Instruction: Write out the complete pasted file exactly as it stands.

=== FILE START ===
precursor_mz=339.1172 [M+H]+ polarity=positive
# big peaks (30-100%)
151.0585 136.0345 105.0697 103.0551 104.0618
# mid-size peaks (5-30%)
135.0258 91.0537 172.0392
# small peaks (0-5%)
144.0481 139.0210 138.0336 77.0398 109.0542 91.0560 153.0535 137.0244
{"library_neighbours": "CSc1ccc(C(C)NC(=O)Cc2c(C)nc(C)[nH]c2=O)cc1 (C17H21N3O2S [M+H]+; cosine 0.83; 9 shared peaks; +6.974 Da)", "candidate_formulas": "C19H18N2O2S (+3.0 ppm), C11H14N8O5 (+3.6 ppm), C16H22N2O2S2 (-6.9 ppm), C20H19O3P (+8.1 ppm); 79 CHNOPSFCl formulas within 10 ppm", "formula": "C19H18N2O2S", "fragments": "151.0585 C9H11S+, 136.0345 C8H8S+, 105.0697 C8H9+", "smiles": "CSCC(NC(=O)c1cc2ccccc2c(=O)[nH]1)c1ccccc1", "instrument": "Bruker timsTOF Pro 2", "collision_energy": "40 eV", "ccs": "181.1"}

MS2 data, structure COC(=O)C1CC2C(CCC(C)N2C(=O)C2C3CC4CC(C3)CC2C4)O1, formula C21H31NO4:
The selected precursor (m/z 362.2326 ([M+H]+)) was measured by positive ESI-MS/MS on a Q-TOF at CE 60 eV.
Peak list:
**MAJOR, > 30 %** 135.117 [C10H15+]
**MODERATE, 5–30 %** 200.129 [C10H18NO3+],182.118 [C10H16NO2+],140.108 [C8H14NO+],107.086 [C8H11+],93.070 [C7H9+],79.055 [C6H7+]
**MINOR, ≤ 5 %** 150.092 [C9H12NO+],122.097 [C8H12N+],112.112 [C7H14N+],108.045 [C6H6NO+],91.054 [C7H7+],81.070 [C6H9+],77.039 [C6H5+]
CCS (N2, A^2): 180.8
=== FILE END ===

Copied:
precursor_mz=339.1172 [M+H]+ polarity=positive
# big peaks (30-100%)
151.0585 136.0345 105.0697 103.0551 104.0618
# mid-size peaks (5-30%)
135.0258 91.0537 172.0392
# small peaks (0-5%)
144.0481 139.0210 138.0336 77.0398 109.0542 91.0560 153.0535 137.0244
{"library_neighbours": "CSc1ccc(C(C)NC(=O)Cc2c(C)nc(C)[nH]c2=O)cc1 (C17H21N3O2S [M+H]+; cosine 0.83; 9 shared peaks; +6.974 Da)", "candidate_formulas": "C19H18N2O2S (+3.0 ppm), C11H14N8O5 (+3.6 ppm), C16H22N2O2S2 (-6.9 ppm), C20H19O3P (+8.1 ppm); 79 CHNOPSFCl formulas within 10 ppm", "formula": "C19H18N2O2S", "fragments": "151.0585 C9H11S+, 136.0345 C8H8S+, 105.0697 C8H9+", "smiles": "CSCC(NC(=O)c1cc2ccccc2c(=O)[nH]1)c1ccccc1", "instrument": "Bruker timsTOF Pro 2", "collision_energy": "40 eV", "ccs": "181.1"}

MS2 data, structure COC(=O)C1CC2C(CCC(C)N2C(=O)C2C3CC4CC(C3)CC2C4)O1, formula C21H31NO4:
The selected precursor (m/z 362.2326 ([M+H]+)) was measured by positive ESI-MS/MS on a Q-TOF at CE 60 eV.
Peak list:
**MAJOR, > 30 %** 135.117 [C10H15+]
**MODERATE, 5–30 %** 200.129 [C10H18NO3+],182.118 [C10H16NO2+],140.108 [C8H14NO+],107.086 [C8H11+],93.070 [C7H9+],79.055 [C6H7+]
**MINOR, ≤ 5 %** 150.092 [C9H12NO+],122.097 [C8H12N+],112.112 [C7H14N+],108.045 [C6H6NO+],91.054 [C7H7+],81.070 [C6H9+],77.039 [C6H5+]
CCS (N2, A^2): 180.8